Pointers & References

An brief explanation of Pointers & References

Updated 11 months ago Edit Page Revisions

Pointers & References

You use a pointer when you want to pass an object by pointer, and you use a const reference in just about every other situation, unless the object is small enough you don't have to worry about passing it by value or you want to pass it by mutable reference.

So, let's talk about what that means.

In C++ (and really just about every other programming language) tracks what is going on with a data structure called The Stack. The Stack is managed by the program execution, and is probably the oldest case of managed memory in programming. The Stack is just a section of memory where we keep the current state of the executing code in.

As you rightfully noted, there are 3 ways to pass data into functions. These are By Value (no symbols), By Reference (with a & symbol), and By Pointer (with a * symbol).

So, to understand why you use of these function variable types, you must first understand how functions actually work. When you call a function, your program will place 8 bytes (the function address) onto The Stack. This keeps track of where you are in your program code. If your function has no parameters, then only those 8 bytes will be pushed onto The Stack and will free once your program is done.

However, if you have Parameters, then those Parameters are pushed onto The Stack as well (usually. not gonna go into inlining in this explanation). How much data is placed onto The Stack in this situation is determined by the size of those objects. Integers? 4 bytes. Chars? 1 byte. A FVector? 12 bytes (3 floats * 4 bytes per float = 12 bytes). Also, something to keep in mind, if you Pass By Value (i.e., no symbols, just Foo(Type Name);), that data (or object) is Copied into the Stack. It's not moved, it's not referenced. It's full on duplicated. This is important as I will get into later.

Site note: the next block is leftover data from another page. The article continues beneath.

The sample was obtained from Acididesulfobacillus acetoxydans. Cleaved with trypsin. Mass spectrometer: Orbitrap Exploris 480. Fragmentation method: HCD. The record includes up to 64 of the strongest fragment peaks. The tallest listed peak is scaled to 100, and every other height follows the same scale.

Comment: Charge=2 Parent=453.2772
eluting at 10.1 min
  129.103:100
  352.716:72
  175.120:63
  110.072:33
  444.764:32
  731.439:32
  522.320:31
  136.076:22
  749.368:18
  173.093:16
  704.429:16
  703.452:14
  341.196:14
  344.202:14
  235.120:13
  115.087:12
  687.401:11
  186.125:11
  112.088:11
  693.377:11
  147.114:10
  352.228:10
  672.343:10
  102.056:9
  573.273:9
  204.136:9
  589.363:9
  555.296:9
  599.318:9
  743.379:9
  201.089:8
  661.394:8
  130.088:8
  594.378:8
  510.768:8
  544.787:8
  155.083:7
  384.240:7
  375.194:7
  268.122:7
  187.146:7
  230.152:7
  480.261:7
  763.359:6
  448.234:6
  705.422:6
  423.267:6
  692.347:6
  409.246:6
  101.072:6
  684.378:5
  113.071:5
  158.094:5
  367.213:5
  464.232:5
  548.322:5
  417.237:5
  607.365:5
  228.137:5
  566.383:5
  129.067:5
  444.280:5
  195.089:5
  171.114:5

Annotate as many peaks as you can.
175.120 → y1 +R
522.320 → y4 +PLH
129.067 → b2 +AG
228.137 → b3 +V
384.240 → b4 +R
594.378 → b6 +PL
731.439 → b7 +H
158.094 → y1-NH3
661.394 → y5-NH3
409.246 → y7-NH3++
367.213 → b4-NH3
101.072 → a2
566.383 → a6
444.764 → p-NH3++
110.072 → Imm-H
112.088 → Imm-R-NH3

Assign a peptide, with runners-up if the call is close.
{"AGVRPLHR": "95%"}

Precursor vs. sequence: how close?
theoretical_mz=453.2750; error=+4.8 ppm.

Now here is where things get really interesting. If you pass an object by Reference (&) or Pointer (*)... You place 8 bytes into the stack. No matter the size of the underlying object. Why? You aren't actually putting the whole object onto The Stack, you are simply giving the address to that object. In (most) 64bit programs, an address is 8 bytes (64 bits). This ends up saving a lot of space when you are passing around larger objects! We obviously don't want to pass ints (4 bytes) or chars (1 byte) by reference or pointer very often, as that would increase the amount of size used... but that FVector is a really tasty candidate for saving some space on the stack. There are much larger objects (such as FStrings and TArrays) that make a lot of sense to pass by Reference as well.